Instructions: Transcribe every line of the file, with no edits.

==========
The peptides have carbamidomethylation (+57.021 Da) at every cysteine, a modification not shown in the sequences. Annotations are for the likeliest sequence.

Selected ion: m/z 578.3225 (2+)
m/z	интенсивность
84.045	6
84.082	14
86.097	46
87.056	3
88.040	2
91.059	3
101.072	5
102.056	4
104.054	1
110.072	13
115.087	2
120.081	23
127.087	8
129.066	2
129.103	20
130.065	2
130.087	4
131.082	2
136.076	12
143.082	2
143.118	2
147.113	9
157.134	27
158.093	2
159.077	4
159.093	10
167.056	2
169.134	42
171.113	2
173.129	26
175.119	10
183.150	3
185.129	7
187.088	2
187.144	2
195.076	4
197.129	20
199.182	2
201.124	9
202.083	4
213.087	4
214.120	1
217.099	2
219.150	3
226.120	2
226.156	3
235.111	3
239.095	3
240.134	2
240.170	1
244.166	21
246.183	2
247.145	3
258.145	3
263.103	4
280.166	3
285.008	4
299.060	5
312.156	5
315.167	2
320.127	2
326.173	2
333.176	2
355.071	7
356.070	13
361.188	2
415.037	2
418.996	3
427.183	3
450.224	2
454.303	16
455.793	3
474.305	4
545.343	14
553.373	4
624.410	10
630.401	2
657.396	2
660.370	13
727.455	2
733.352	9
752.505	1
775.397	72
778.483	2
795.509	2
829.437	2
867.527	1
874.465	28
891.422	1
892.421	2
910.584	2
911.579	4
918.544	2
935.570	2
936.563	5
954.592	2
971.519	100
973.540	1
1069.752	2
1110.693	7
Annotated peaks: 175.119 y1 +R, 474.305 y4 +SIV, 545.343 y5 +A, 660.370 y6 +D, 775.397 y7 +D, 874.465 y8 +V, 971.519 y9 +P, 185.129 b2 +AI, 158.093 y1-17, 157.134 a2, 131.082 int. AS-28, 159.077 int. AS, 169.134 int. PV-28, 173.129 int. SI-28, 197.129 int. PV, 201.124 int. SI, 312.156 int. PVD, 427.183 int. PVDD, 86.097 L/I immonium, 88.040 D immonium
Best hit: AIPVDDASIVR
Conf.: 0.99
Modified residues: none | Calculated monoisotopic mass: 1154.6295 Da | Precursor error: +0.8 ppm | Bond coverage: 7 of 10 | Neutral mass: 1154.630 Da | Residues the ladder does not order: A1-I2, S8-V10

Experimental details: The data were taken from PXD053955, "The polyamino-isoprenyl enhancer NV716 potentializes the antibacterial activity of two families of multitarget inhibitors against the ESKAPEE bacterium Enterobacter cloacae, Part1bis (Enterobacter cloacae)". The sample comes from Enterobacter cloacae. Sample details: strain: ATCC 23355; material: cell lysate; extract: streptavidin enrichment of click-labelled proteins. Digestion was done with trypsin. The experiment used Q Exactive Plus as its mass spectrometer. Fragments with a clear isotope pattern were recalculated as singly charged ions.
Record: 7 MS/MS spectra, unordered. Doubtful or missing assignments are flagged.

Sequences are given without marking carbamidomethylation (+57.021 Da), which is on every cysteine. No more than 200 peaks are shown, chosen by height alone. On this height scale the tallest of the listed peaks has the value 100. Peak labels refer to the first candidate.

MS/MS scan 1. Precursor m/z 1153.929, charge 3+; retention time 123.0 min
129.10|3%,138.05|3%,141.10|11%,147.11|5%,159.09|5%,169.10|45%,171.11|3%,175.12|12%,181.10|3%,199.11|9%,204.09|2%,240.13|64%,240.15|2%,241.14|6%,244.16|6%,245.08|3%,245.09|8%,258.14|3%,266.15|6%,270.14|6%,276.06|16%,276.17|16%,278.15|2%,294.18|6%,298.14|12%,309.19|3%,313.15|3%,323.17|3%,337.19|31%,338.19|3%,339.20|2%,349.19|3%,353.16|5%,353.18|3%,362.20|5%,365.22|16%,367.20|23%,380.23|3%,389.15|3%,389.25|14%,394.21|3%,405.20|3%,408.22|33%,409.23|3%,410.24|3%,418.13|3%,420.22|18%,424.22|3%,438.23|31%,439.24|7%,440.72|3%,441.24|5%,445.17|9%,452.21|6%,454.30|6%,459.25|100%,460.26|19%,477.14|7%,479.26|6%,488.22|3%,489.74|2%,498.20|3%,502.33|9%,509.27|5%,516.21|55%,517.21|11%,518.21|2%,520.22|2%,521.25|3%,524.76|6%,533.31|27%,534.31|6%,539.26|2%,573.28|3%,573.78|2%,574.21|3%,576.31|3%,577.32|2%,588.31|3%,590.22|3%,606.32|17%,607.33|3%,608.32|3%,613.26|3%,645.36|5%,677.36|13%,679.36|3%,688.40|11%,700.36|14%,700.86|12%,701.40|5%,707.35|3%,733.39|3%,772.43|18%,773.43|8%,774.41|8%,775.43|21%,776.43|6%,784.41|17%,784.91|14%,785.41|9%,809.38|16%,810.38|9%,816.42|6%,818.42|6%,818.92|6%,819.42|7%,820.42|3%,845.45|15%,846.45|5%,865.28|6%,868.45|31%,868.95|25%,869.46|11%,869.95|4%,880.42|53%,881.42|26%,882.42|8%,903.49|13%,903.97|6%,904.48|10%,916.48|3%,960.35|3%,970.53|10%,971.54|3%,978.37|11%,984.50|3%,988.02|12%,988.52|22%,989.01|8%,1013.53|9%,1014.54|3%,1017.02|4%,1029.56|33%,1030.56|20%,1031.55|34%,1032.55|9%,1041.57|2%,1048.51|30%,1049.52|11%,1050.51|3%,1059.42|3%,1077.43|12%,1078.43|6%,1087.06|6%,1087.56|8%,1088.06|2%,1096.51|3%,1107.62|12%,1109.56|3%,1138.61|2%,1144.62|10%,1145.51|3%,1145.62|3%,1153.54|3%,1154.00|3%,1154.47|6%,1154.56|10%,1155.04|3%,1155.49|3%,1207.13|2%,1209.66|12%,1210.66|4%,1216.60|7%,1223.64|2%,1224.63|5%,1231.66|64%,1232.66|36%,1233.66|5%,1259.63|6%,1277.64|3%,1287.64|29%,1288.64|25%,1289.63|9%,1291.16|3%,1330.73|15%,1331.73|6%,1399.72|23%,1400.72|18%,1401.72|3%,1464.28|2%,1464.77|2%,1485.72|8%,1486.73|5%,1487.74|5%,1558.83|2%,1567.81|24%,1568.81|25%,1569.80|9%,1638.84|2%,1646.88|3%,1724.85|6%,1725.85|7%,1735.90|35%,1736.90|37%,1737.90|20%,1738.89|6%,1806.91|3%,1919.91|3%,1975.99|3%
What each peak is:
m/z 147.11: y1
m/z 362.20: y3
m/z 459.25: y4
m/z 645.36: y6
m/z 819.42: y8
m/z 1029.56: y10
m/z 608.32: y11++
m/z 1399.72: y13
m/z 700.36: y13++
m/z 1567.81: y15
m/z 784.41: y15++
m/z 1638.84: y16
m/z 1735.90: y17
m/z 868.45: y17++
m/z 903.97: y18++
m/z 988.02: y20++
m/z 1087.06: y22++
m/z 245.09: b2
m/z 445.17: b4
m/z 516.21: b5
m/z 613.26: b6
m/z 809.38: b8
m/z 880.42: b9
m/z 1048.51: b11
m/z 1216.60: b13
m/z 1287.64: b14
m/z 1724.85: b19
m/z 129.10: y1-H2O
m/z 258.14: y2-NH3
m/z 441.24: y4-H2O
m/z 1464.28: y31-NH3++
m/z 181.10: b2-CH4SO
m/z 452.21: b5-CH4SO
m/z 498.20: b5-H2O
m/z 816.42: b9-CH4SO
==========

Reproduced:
The peptides have carbamidomethylation (+57.021 Da) at every cysteine, a modification not shown in the sequences. Annotations are for the likeliest sequence.

Selected ion: m/z 578.3225 (2+)
m/z	интенсивность
84.045	6
84.082	14
86.097	46
87.056	3
88.040	2
91.059	3
101.072	5
102.056	4
104.054	1
110.072	13
115.087	2
120.081	23
127.087	8
129.066	2
129.103	20
130.065	2
130.087	4
131.082	2
136.076	12
143.082	2
143.118	2
147.113	9
157.134	27
158.093	2
159.077	4
159.093	10
167.056	2
169.134	42
171.113	2
173.129	26
175.119	10
183.150	3
185.129	7
187.088	2
187.144	2
195.076	4
197.129	20
199.182	2
201.124	9
202.083	4
213.087	4
214.120	1
217.099	2
219.150	3
226.120	2
226.156	3
235.111	3
239.095	3
240.134	2
240.170	1
244.166	21
246.183	2
247.145	3
258.145	3
263.103	4
280.166	3
285.008	4
299.060	5
312.156	5
315.167	2
320.127	2
326.173	2
333.176	2
355.071	7
356.070	13
361.188	2
415.037	2
418.996	3
427.183	3
450.224	2
454.303	16
455.793	3
474.305	4
545.343	14
553.373	4
624.410	10
630.401	2
657.396	2
660.370	13
727.455	2
733.352	9
752.505	1
775.397	72
778.483	2
795.509	2
829.437	2
867.527	1
874.465	28
891.422	1
892.421	2
910.584	2
911.579	4
918.544	2
935.570	2
936.563	5
954.592	2
971.519	100
973.540	1
1069.752	2
1110.693	7
Annotated peaks: 175.119 y1 +R, 474.305 y4 +SIV, 545.343 y5 +A, 660.370 y6 +D, 775.397 y7 +D, 874.465 y8 +V, 971.519 y9 +P, 185.129 b2 +AI, 158.093 y1-17, 157.134 a2, 131.082 int. AS-28, 159.077 int. AS, 169.134 int. PV-28, 173.129 int. SI-28, 197.129 int. PV, 201.124 int. SI, 312.156 int. PVD, 427.183 int. PVDD, 86.097 L/I immonium, 88.040 D immonium
Best hit: AIPVDDASIVR
Conf.: 0.99
Modified residues: none | Calculated monoisotopic mass: 1154.6295 Da | Precursor error: +0.8 ppm | Bond coverage: 7 of 10 | Neutral mass: 1154.630 Da | Residues the ladder does not order: A1-I2, S8-V10

Experimental details: The data were taken from PXD053955, "The polyamino-isoprenyl enhancer NV716 potentializes the antibacterial activity of two families of multitarget inhibitors against the ESKAPEE bacterium Enterobacter cloacae, Part1bis (Enterobacter cloacae)". The sample comes from Enterobacter cloacae. Sample details: strain: ATCC 23355; material: cell lysate; extract: streptavidin enrichment of click-labelled proteins. Digestion was done with trypsin. The experiment used Q Exactive Plus as its mass spectrometer. Fragments with a clear isotope pattern were recalculated as singly charged ions.
Record: 7 MS/MS spectra, unordered. Doubtful or missing assignments are flagged.

Sequences are given without marking carbamidomethylation (+57.021 Da), which is on every cysteine. No more than 200 peaks are shown, chosen by height alone. On this height scale the tallest of the listed peaks has the value 100. Peak labels refer to the first candidate.

MS/MS scan 1. Precursor m/z 1153.929, charge 3+; retention time 123.0 min
129.10|3%,138.05|3%,141.10|11%,147.11|5%,159.09|5%,169.10|45%,171.11|3%,175.12|12%,181.10|3%,199.11|9%,204.09|2%,240.13|64%,240.15|2%,241.14|6%,244.16|6%,245.08|3%,245.09|8%,258.14|3%,266.15|6%,270.14|6%,276.06|16%,276.17|16%,278.15|2%,294.18|6%,298.14|12%,309.19|3%,313.15|3%,323.17|3%,337.19|31%,338.19|3%,339.20|2%,349.19|3%,353.16|5%,353.18|3%,362.20|5%,365.22|16%,367.20|23%,380.23|3%,389.15|3%,389.25|14%,394.21|3%,405.20|3%,408.22|33%,409.23|3%,410.24|3%,418.13|3%,420.22|18%,424.22|3%,438.23|31%,439.24|7%,440.72|3%,441.24|5%,445.17|9%,452.21|6%,454.30|6%,459.25|100%,460.26|19%,477.14|7%,479.26|6%,488.22|3%,489.74|2%,498.20|3%,502.33|9%,509.27|5%,516.21|55%,517.21|11%,518.21|2%,520.22|2%,521.25|3%,524.76|6%,533.31|27%,534.31|6%,539.26|2%,573.28|3%,573.78|2%,574.21|3%,576.31|3%,577.32|2%,588.31|3%,590.22|3%,606.32|17%,607.33|3%,608.32|3%,613.26|3%,645.36|5%,677.36|13%,679.36|3%,688.40|11%,700.36|14%,700.86|12%,701.40|5%,707.35|3%,733.39|3%,772.43|18%,773.43|8%,774.41|8%,775.43|21%,776.43|6%,784.41|17%,784.91|14%,785.41|9%,809.38|16%,810.38|9%,816.42|6%,818.42|6%,818.92|6%,819.42|7%,820.42|3%,845.45|15%,846.45|5%,865.28|6%,868.45|31%,868.95|25%,869.46|11%,869.95|4%,880.42|53%,881.42|26%,882.42|8%,903.49|13%,903.97|6%,904.48|10%,916.48|3%,960.35|3%,970.53|10%,971.54|3%,978.37|11%,984.50|3%,988.02|12%,988.52|22%,989.01|8%,1013.53|9%,1014.54|3%,1017.02|4%,1029.56|33%,1030.56|20%,1031.55|34%,1032.55|9%,1041.57|2%,1048.51|30%,1049.52|11%,1050.51|3%,1059.42|3%,1077.43|12%,1078.43|6%,1087.06|6%,1087.56|8%,1088.06|2%,1096.51|3%,1107.62|12%,1109.56|3%,1138.61|2%,1144.62|10%,1145.51|3%,1145.62|3%,1153.54|3%,1154.00|3%,1154.47|6%,1154.56|10%,1155.04|3%,1155.49|3%,1207.13|2%,1209.66|12%,1210.66|4%,1216.60|7%,1223.64|2%,1224.63|5%,1231.66|64%,1232.66|36%,1233.66|5%,1259.63|6%,1277.64|3%,1287.64|29%,1288.64|25%,1289.63|9%,1291.16|3%,1330.73|15%,1331.73|6%,1399.72|23%,1400.72|18%,1401.72|3%,1464.28|2%,1464.77|2%,1485.72|8%,1486.73|5%,1487.74|5%,1558.83|2%,1567.81|24%,1568.81|25%,1569.80|9%,1638.84|2%,1646.88|3%,1724.85|6%,1725.85|7%,1735.90|35%,1736.90|37%,1737.90|20%,1738.89|6%,1806.91|3%,1919.91|3%,1975.99|3%
What each peak is:
m/z 147.11: y1
m/z 362.20: y3
m/z 459.25: y4
m/z 645.36: y6
m/z 819.42: y8
m/z 1029.56: y10
m/z 608.32: y11++
m/z 1399.72: y13
m/z 700.36: y13++
m/z 1567.81: y15
m/z 784.41: y15++
m/z 1638.84: y16
m/z 1735.90: y17
m/z 868.45: y17++
m/z 903.97: y18++
m/z 988.02: y20++
m/z 1087.06: y22++
m/z 245.09: b2
m/z 445.17: b4
m/z 516.21: b5
m/z 613.26: b6
m/z 809.38: b8
m/z 880.42: b9
m/z 1048.51: b11
m/z 1216.60: b13
m/z 1287.64: b14
m/z 1724.85: b19
m/z 129.10: y1-H2O
m/z 258.14: y2-NH3
m/z 441.24: y4-H2O
m/z 1464.28: y31-NH3++
m/z 181.10: b2-CH4SO
m/z 452.21: b5-CH4SO
m/z 498.20: b5-H2O
m/z 816.42: b9-CH4SO